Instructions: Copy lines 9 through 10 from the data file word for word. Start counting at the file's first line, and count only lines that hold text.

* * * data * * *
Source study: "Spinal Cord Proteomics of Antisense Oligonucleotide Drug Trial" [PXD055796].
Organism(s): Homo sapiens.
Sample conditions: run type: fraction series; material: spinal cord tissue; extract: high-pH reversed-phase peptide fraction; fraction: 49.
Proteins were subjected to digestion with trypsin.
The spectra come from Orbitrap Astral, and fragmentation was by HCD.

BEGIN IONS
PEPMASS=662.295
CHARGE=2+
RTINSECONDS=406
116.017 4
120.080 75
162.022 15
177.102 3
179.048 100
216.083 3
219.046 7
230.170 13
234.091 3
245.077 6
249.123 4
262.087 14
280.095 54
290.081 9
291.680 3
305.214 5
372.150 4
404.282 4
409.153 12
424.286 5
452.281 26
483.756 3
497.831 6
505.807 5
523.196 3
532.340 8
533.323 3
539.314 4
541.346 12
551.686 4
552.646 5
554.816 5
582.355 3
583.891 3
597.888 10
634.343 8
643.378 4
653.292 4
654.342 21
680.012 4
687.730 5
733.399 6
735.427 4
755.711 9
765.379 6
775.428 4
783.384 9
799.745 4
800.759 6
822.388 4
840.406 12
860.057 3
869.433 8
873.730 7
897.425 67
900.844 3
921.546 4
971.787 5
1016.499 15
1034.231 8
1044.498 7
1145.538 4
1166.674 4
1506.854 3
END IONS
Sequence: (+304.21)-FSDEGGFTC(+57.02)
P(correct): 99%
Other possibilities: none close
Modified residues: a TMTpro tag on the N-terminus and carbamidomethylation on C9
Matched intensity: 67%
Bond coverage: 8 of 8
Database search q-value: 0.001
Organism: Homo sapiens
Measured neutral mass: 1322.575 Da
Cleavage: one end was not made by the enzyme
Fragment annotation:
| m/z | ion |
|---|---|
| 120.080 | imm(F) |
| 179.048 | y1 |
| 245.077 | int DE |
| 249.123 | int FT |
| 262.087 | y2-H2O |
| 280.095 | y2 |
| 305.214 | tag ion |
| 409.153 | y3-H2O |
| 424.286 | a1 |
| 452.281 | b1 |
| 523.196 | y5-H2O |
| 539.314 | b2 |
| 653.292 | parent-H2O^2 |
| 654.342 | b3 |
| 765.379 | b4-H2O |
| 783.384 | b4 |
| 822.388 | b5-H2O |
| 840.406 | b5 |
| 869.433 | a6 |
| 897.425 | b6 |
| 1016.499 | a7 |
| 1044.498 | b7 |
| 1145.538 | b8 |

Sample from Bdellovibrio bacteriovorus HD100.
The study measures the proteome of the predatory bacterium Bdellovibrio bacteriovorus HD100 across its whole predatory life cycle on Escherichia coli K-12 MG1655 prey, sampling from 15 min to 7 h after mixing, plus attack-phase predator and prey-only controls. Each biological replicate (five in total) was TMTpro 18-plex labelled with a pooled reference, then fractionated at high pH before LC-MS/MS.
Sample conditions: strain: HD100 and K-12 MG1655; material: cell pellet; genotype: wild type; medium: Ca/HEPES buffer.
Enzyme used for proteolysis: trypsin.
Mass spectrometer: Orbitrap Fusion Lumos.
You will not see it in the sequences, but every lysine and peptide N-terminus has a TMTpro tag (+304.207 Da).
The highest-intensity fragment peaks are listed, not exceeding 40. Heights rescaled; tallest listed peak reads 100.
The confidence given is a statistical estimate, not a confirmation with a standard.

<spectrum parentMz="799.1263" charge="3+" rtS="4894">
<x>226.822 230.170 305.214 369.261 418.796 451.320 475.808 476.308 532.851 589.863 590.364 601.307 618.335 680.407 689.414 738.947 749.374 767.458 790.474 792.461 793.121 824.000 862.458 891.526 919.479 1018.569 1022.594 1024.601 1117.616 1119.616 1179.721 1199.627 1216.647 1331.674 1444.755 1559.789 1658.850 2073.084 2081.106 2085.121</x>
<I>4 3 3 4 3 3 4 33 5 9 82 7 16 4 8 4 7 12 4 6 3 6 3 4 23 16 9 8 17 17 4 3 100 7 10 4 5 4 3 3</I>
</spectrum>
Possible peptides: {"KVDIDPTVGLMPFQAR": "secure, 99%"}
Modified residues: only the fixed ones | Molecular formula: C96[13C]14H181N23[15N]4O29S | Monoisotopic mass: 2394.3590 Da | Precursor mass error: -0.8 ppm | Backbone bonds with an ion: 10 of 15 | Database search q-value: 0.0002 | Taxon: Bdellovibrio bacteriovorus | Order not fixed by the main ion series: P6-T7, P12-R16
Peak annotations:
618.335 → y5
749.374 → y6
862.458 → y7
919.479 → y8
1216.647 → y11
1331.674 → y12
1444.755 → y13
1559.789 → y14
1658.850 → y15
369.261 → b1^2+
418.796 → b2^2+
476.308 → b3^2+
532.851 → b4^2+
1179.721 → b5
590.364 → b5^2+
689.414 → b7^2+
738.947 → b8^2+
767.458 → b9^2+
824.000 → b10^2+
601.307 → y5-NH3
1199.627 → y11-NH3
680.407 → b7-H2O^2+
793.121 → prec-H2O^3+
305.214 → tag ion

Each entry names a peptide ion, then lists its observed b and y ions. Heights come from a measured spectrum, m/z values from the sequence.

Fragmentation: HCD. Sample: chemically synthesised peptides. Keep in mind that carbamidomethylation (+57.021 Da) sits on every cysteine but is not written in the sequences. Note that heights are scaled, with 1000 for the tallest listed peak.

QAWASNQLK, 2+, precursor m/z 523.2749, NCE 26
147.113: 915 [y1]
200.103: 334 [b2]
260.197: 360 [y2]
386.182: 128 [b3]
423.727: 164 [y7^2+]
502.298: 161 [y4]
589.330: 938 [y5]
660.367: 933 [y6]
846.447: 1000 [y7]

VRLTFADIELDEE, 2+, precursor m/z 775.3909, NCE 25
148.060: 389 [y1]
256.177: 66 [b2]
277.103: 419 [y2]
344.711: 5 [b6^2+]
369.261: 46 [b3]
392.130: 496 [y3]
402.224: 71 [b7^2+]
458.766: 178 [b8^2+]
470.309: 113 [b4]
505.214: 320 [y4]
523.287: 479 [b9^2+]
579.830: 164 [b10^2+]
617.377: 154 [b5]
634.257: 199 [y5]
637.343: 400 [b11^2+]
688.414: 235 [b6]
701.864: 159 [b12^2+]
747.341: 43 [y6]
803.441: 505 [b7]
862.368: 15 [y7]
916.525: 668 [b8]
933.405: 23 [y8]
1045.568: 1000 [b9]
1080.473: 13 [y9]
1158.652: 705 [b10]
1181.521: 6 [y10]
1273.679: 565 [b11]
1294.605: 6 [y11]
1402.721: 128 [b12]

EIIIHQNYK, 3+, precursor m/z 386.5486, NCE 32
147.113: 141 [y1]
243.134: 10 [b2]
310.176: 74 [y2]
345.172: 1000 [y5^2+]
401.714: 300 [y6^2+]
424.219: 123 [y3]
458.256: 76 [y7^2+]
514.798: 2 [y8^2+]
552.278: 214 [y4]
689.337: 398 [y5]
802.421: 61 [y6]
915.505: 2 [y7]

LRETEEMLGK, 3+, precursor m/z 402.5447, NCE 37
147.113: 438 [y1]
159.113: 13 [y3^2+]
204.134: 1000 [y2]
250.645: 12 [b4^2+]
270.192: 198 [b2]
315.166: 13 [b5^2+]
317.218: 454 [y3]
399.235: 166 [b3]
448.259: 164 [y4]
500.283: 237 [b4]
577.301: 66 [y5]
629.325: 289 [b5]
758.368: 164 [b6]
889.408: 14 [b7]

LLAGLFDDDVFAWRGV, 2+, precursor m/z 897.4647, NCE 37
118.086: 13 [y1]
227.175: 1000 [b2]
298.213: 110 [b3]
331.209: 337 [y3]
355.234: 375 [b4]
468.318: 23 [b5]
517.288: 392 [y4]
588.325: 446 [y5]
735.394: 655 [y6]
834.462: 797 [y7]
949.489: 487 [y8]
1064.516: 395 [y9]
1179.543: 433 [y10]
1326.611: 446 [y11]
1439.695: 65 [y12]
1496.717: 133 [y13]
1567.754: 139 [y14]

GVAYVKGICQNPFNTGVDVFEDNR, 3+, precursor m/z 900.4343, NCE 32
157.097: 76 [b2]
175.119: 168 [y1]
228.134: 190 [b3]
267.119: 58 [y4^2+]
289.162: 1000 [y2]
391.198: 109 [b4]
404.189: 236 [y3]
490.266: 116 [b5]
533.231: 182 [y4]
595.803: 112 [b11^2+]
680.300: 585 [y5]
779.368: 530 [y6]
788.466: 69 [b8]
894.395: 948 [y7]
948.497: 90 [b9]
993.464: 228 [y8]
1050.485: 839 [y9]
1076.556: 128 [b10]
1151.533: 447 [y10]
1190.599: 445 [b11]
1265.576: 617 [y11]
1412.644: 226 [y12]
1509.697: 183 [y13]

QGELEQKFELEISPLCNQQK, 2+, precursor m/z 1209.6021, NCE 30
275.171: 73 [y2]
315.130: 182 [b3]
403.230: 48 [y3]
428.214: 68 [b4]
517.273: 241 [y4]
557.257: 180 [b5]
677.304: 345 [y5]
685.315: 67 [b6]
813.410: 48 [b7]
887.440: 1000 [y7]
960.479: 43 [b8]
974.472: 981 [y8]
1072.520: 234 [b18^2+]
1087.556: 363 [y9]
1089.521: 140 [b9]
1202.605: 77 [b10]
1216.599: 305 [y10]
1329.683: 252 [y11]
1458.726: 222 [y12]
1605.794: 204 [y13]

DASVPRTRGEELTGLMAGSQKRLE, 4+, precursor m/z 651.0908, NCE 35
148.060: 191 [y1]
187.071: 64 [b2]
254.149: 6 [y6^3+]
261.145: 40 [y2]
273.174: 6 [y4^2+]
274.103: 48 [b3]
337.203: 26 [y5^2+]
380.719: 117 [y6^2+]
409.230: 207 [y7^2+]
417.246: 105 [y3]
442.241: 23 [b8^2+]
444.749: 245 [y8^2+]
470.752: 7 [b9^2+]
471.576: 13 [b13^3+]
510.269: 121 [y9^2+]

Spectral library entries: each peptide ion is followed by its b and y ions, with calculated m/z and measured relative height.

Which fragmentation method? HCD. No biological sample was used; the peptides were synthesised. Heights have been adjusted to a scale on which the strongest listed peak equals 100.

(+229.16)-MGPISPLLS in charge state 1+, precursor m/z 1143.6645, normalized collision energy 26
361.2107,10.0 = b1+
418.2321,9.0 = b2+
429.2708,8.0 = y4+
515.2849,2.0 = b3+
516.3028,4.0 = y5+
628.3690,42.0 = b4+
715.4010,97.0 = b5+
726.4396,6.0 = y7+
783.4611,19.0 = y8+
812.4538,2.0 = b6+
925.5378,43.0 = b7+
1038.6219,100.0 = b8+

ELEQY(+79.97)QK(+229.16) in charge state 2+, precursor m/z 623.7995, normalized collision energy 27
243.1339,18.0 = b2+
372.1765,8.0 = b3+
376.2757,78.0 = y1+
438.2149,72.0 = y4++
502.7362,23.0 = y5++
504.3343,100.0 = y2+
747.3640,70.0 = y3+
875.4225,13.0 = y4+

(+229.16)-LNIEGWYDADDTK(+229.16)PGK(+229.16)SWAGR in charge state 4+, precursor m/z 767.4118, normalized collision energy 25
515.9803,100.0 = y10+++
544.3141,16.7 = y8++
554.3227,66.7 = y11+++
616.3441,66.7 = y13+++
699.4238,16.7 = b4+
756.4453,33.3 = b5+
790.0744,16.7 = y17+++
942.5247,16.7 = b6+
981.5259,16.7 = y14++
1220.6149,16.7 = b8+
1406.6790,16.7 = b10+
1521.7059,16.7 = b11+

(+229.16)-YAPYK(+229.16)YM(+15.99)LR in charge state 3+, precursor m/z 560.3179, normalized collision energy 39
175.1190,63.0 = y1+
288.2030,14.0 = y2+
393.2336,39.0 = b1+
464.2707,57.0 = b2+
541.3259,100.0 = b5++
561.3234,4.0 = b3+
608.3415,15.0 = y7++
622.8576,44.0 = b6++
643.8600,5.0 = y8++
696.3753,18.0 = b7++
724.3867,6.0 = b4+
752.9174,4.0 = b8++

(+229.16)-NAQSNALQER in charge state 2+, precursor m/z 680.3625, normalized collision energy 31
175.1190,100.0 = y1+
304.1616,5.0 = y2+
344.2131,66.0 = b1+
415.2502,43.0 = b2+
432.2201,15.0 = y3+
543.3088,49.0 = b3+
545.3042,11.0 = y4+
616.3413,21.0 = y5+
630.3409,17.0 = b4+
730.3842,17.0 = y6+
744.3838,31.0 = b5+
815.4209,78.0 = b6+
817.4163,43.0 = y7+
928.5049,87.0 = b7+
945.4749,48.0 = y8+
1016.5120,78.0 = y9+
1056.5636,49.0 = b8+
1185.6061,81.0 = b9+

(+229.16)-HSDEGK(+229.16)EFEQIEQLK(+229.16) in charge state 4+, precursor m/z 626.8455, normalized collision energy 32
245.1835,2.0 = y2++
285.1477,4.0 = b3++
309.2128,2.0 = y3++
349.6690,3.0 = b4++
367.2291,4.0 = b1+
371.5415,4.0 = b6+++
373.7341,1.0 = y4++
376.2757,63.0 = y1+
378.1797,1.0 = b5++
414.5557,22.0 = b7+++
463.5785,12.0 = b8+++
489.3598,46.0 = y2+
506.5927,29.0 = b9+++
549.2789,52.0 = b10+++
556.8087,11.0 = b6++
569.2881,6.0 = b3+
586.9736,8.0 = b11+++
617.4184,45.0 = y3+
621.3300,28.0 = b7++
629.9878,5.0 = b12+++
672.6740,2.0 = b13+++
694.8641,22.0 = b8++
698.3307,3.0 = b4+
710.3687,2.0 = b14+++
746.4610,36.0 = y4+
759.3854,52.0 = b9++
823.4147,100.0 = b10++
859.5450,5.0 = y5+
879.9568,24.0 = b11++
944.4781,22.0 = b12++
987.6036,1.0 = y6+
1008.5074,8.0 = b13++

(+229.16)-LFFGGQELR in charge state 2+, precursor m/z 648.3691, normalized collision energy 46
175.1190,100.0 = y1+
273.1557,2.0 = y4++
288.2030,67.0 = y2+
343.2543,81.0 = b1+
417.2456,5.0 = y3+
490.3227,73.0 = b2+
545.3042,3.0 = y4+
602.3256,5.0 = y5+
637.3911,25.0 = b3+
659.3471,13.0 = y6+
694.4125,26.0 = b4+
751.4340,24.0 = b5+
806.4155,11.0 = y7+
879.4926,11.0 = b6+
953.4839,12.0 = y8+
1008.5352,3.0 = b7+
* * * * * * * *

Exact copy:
RTINSECONDS=406
116.017 4